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COVER STORY


“PEOPLE LIKE TO HEAR THEY DID SOMETHING


GOOD. I’VE NEVER KNOWANYONE


WHO DIDN’T LIKE A COMPLIMENT. PEOPLE NEED TO


FEEL GOOD ABOUT THEMSELVES.”


have been beneficial to an executive who expects stellar results from his drivers. “Timely delivery is very sensitive when you’re hauling produce. There is no excuse for being a day or two late. If you’re late with produce, they don’t need you anymore because they’ll find someone else.” And during these summer harvesting


Eastlick


business, but it’s not as much fun now with regulation. You used to deal with people. You delivered directly to a person, but you don’t get to do that anymore.” But, there is one place he can always


count on to provide socializing and story- telling opportunities: Motor Carriers of Montana events. “I joined in the ‘70s and went through all the offices,” Eastlick who was MCM president from 1990-1991 said. “I did have a lot of fun on the executive board. I liked to get up there and tell them a few jokes before their meetings. The camaraderie among trucking people is what draws them together.” Having stepped down from the executive committee seven years ago, Eastlick is happy to reflect on the fond memories of those he served with. “I miss the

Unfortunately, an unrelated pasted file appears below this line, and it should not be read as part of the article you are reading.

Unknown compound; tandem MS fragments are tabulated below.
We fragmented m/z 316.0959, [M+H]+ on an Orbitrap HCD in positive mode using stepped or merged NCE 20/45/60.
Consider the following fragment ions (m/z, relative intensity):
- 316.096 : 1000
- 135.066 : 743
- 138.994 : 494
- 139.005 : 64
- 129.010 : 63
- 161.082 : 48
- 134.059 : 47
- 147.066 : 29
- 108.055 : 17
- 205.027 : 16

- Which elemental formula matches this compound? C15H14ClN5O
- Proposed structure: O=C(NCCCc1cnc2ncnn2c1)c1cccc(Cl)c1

meetings. I miss seeing the guys all the time.” Having testified at a handful of legislative


hearings on behalf of the trucking industry, Eastlick is well aware of the impact the association can have on state regulations. “We’re able to bolster trucking in the legislative branches,” Eastlick said. “You can really see how the association helps with laws in the state and the ATA [American Trucking Associations] with federal laws.” Despite regulations effect on the personal


aspects of the industry, many changes have been positive. “Highways are much better and so are the trucks,” Eastlick said. “They’re more comfortable and have power steering, air conditioning and other stuff we didn’t have when I was in the truck.” Improvements in speed and comfort


ROADWISE | JUNE 2010 | www.mttrucking.org


months, Eastlick is busy hiring new drivers to keep up with the demand. “With trucks, all you have to offer is service, so that’s what I demand of my drivers.” Operating in a CSA 2010 test state, Eastlick has noticed changes with hiring drivers. “It throws your percentages way off, but it’s something you’ve got to live with.” Eastlick raves about his 25 employees


including his daughter, CheriMueller. “People I work with help me. They know how important it is to deliver on time. They know they can call me anytime and no matter what they problem is; we’ll figure out a way to solve it.” He does offer incentives like bonuses for


increasing fuel mileage and vacation time to keep his drivers motivated, but there’s one motivation Eastlick swears by that doesn’t cost him a penny—compliments. “People like to hear they did something good. I’ve never know anyone who didn’t like a compliment. People need to feel good about themselves, no matter who they are or their job in the company.” Acting as representatives for the entire company, expects employees to reflect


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